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Issue Date: Wed 11-Apr-2018
Article Source: http://www.afr.com/personal-finance/shares/diversification-vital-in-a-changing-proper...

As the property market changes, diversifying your investment portfolio is vital

We Australians have an obsession with property. Whether this manifests in the dream of owning our own home or our appetite for property within our investment portfolios, it remains front and centre in the Australian psyche

We Australians have an obsession with property. Whether this manifests in the dream of owning our own home or our appetite for property within our investment portfolios, it remains front and centre in the Australian psyche.

Adding wind to these sails, the past 25 years has been a period of unprecedented economic expansion, with property prices supported by falling interest rates and increasing leverage.

At some point we know this wind will change – though if the past 10 years has taught us anything, it is that timing the end of market cycles is extremely difficult.

What are the implications of a slowing property market?

Five factors we have found to drive property investment are all now pointing to a slowdown in the property market. Joe Armao

While it is impossible to predict when this change will occur, diversification is an important principle to maintain.

To maintain a diversified portfolio, we need to understand the risks and areas of concentration toward a single or correlated theme.

Optimism bias

Australian investors tend to have a significant concentration toward property. Given the extended period of favourable conditions for property investors, there is an optimism bias baked into our psyche, which has played out in high levels of exposure to property across multiple layers of investments.

For example, the average exposure to property within default superannuation plans (MySuper) is about 12 per cent. This is a mix of direct property exposure, as well as listed property exposure within the Australian and global equities allocations.

Typical self-managed superannuation fund (SMSF) portfolios include a 15-20 per cent exposure to property.

To fully assess concentration risk, it's important to consider other related exposures such as the property lending by Australian banks which form a large proportion of their loan books.

The Australian sharemarket has a hefty allocation of 25 per cent to banks, compared with 9 per cent in the global equity market. Additionally, personal investment portfolios, defined as investments held outside of super and excluding the family home, contain over 40 per cent exposure to direct property.

This level of concentration within portfolios warrants a higher degree of caution by investors.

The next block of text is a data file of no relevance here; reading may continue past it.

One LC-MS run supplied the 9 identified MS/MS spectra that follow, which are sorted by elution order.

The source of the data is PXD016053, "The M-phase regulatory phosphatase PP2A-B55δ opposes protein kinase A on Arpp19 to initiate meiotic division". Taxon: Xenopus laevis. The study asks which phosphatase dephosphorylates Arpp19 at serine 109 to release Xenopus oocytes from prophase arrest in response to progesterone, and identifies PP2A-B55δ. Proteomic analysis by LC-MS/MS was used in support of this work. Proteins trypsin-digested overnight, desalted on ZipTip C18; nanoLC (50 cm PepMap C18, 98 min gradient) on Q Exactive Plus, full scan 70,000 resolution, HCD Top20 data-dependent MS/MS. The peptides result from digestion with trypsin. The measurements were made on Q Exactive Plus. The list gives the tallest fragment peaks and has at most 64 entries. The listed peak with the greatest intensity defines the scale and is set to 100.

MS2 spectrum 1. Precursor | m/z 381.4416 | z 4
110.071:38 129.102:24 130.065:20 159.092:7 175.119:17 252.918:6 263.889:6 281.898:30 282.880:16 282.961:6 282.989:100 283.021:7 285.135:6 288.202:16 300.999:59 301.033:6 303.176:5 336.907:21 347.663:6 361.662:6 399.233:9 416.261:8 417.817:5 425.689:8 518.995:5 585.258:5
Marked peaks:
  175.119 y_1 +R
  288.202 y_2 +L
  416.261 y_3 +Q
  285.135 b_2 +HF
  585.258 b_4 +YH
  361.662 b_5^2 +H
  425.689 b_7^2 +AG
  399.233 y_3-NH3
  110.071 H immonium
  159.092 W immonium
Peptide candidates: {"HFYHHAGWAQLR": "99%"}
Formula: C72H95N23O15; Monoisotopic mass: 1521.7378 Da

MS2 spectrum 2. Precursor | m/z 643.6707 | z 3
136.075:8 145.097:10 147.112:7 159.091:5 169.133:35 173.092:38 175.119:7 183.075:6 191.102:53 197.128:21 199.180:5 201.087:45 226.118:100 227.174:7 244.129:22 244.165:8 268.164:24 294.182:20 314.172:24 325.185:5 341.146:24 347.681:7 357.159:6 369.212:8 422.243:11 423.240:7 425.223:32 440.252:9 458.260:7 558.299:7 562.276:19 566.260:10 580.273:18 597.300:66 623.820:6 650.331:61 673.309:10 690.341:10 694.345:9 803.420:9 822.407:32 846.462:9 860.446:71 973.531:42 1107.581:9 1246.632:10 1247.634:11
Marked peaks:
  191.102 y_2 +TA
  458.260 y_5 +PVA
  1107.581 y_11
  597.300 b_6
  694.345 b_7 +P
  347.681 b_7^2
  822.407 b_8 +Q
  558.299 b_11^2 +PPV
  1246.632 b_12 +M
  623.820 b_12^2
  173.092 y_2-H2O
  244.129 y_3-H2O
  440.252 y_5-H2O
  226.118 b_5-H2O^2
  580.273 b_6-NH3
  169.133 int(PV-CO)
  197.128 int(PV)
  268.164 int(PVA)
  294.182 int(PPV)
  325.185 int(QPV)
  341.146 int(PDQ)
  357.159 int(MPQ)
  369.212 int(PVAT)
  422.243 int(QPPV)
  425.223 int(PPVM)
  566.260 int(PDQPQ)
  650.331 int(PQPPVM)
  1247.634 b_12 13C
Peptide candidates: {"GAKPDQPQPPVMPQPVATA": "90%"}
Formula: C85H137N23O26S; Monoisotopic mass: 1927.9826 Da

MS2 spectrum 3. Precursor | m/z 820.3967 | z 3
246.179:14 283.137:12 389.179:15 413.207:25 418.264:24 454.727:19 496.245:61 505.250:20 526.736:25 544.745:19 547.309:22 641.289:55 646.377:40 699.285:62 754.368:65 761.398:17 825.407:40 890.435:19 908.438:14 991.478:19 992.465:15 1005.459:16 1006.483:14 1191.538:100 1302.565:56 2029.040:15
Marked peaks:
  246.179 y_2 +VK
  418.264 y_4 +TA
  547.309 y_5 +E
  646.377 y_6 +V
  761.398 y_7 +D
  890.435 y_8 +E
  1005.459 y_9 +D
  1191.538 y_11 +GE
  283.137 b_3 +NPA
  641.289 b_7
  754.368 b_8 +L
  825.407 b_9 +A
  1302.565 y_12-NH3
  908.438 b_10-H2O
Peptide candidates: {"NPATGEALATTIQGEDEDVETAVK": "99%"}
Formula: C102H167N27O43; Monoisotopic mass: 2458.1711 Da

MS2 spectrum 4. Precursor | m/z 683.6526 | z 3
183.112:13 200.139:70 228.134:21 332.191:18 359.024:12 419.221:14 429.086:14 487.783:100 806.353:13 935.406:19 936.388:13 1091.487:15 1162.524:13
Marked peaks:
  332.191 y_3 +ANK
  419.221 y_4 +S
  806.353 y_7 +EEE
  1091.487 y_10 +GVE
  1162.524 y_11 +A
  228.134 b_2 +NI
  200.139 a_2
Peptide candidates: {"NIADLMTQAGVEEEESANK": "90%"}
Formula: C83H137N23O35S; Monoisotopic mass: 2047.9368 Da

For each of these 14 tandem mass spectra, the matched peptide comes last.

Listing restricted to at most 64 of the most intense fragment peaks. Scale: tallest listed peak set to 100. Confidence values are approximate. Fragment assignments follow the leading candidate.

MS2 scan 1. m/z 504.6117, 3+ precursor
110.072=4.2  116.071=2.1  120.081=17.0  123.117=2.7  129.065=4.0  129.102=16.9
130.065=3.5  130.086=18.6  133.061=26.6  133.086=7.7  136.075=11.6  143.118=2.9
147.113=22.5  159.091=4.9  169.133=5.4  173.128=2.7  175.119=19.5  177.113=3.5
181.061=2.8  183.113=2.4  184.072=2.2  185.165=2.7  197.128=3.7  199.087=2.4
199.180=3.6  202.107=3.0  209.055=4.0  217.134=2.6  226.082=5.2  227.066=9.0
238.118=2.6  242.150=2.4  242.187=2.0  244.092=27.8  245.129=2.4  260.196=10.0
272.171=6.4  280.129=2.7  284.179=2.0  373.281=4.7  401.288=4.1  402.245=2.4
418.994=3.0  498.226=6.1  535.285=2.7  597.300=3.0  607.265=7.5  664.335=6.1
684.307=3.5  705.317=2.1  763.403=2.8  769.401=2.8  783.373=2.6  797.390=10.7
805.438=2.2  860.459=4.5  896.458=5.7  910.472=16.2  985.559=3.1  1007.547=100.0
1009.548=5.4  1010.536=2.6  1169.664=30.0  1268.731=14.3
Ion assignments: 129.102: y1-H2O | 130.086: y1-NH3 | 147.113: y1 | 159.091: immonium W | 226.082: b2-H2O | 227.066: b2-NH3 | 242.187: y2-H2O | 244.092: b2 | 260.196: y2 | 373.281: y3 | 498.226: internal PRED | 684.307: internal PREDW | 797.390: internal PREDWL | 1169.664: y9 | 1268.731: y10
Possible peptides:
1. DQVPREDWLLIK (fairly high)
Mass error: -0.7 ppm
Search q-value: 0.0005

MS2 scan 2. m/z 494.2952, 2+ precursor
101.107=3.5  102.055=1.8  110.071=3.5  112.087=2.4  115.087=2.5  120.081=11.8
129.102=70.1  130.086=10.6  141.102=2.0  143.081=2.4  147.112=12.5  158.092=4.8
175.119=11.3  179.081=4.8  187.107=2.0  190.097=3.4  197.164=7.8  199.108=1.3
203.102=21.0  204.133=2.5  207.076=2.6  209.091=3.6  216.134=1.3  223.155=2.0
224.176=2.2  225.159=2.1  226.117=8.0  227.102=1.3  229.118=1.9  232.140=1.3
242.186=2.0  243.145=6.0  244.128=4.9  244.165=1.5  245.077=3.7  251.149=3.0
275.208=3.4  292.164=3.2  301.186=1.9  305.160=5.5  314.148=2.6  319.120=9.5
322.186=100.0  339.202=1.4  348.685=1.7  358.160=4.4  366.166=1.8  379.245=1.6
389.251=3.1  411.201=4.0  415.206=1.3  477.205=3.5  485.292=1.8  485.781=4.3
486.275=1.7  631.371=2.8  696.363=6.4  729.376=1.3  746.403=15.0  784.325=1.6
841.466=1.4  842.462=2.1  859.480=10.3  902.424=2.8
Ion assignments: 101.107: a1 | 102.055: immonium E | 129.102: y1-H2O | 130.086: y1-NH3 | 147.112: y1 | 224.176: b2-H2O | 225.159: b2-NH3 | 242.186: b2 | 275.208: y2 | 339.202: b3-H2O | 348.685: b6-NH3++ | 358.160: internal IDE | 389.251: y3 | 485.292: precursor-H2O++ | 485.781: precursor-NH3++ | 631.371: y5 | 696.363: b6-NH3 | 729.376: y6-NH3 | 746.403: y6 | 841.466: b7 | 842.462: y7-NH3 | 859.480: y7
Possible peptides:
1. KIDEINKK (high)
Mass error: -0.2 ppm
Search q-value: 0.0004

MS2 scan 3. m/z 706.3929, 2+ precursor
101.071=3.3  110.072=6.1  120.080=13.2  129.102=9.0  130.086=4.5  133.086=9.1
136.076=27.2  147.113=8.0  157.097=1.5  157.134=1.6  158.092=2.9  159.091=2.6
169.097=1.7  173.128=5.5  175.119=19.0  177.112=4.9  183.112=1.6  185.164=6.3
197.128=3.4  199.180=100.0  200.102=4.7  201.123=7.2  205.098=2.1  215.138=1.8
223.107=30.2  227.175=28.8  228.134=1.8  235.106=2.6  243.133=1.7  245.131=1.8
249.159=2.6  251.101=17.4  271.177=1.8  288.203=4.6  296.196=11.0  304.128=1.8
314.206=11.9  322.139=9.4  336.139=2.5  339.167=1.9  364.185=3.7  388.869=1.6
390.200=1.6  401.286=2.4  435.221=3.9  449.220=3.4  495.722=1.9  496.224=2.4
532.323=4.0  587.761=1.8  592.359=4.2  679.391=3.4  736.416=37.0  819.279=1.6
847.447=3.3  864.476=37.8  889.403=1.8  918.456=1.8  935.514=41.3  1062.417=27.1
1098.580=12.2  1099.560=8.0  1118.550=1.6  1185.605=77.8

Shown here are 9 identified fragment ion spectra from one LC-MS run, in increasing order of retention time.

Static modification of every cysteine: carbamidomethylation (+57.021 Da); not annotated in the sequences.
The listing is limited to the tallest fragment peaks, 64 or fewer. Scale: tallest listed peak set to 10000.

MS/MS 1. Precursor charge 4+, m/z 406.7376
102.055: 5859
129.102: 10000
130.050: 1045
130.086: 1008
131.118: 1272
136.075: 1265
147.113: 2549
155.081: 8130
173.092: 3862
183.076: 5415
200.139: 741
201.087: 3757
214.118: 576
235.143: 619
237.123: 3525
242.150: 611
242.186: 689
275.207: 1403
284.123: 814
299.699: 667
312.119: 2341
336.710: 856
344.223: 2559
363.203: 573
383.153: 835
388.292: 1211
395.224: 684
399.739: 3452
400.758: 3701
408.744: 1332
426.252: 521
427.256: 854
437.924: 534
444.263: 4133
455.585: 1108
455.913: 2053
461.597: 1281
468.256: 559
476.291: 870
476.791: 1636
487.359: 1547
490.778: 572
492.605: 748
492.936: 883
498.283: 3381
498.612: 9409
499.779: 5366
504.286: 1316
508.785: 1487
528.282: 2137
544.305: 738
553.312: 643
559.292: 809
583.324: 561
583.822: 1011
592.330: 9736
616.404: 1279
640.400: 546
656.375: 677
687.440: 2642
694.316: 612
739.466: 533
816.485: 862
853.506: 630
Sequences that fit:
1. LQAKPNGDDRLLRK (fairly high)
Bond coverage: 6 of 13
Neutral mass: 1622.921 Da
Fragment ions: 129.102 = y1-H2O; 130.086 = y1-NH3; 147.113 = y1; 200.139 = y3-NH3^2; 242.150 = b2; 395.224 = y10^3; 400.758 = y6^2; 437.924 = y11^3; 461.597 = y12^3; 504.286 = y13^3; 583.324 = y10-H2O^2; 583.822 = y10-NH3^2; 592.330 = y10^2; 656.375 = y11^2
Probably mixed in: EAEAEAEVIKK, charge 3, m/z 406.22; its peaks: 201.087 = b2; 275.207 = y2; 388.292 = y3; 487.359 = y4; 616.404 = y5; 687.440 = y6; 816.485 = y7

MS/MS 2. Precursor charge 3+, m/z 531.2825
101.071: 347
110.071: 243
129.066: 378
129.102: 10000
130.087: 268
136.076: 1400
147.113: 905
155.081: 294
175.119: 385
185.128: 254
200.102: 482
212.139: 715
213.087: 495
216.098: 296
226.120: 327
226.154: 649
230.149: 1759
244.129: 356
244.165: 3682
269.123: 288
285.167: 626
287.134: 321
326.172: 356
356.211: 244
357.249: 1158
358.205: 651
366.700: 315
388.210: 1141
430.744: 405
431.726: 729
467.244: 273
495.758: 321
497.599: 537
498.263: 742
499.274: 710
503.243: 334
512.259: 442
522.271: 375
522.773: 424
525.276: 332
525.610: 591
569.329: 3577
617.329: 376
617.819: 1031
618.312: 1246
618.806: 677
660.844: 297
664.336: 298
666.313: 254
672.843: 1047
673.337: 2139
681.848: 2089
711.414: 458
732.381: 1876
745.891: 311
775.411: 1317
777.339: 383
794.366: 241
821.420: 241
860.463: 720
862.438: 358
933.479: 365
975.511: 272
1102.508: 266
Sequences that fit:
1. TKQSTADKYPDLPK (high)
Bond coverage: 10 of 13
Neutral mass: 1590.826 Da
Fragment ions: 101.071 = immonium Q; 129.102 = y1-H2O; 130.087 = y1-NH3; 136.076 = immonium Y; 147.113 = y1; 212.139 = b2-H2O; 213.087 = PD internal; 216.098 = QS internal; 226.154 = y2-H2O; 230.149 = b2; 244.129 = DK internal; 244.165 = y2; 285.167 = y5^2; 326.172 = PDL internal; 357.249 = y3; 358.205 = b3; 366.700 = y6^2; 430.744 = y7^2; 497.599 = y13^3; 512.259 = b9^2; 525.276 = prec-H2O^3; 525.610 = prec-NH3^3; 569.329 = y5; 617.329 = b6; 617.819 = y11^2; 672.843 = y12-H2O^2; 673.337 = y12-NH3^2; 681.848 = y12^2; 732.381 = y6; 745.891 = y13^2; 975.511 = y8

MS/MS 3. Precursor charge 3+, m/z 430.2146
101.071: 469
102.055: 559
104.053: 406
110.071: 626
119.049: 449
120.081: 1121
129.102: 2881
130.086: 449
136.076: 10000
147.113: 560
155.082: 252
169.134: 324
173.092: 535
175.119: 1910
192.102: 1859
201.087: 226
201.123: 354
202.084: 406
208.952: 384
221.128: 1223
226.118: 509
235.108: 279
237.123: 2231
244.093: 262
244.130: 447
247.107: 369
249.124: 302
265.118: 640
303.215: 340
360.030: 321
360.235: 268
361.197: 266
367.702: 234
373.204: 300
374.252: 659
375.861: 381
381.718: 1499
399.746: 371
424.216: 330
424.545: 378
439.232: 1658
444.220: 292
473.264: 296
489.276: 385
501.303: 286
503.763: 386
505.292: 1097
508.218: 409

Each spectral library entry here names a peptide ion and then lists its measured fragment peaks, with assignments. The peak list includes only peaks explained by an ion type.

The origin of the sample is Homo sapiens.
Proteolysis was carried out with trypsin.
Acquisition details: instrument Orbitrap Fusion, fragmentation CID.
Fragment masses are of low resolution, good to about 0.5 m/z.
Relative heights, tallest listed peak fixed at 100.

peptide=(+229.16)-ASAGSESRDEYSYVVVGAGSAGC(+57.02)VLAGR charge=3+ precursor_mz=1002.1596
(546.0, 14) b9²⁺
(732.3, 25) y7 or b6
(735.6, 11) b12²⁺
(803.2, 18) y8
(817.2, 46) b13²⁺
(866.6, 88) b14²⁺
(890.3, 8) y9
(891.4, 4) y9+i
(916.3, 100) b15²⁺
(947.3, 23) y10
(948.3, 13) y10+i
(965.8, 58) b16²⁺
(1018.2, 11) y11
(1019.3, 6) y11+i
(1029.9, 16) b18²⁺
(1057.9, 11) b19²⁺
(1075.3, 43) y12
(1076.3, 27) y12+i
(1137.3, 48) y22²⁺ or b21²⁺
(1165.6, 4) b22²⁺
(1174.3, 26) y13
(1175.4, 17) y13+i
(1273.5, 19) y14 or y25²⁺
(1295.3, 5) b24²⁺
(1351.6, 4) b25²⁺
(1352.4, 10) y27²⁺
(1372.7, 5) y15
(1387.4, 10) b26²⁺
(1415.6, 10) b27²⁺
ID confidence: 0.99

The perception of property as a safe asset often ignores the higher risk associated with holdings in a single property or even single sub-markets.

Price volatility

A study of price moves shows a two- to three-fold pick up in price volatility for individual capital cities when compared with the national average. Owning a single investment property doesn't give an investor exposure to the characteristics of the whole market.

When it comes to downturns, while it is difficult to determine both the timing and the severity, we shouldn't turn a blind eye to the potential risks present in the portfolio which can exaggerate market conditions.

Five factors we have found to drive property investment are all now pointing to a slowdown in the property market. These include:

Low affordability due to high household debt.
Increasing supply.
High prices.
Tightening credit conditions.
Softening rental income growth.

While these factors may not signal the timing of a downturn, they signal the need for caution and an investigation of the concentration risk that may exist in your portfolio.

How did we get into this position?

Twenty five years of uninterrupted economic growth, steady price appreciation, falling interest rates and tax incentives in the form of negative gearing have all been supportive of investor demand in property.

More broadly, another potential factor contributing to the high levels of concentration in the form of home equity bias has been Australia's dividend imputation system.

If current levels of concentration risk are maintained, it may come at a cost, with the Australian economy starting to diverge. Record high household debt is placing consumers under considerable pressure, and a fading effect from the construction boom places Australia in a vulnerable position.

Following a set of sound principles will help guard against concentration risks, and ensure your portfolio is positioned appropriately to withstand the sometimes stormy seas of the sharemarket.

Define your goals and set asset allocation to deliver on them, maintain diversification by balancing risks and exercise discipline by sticking to your strategy and taking a long-term perspective.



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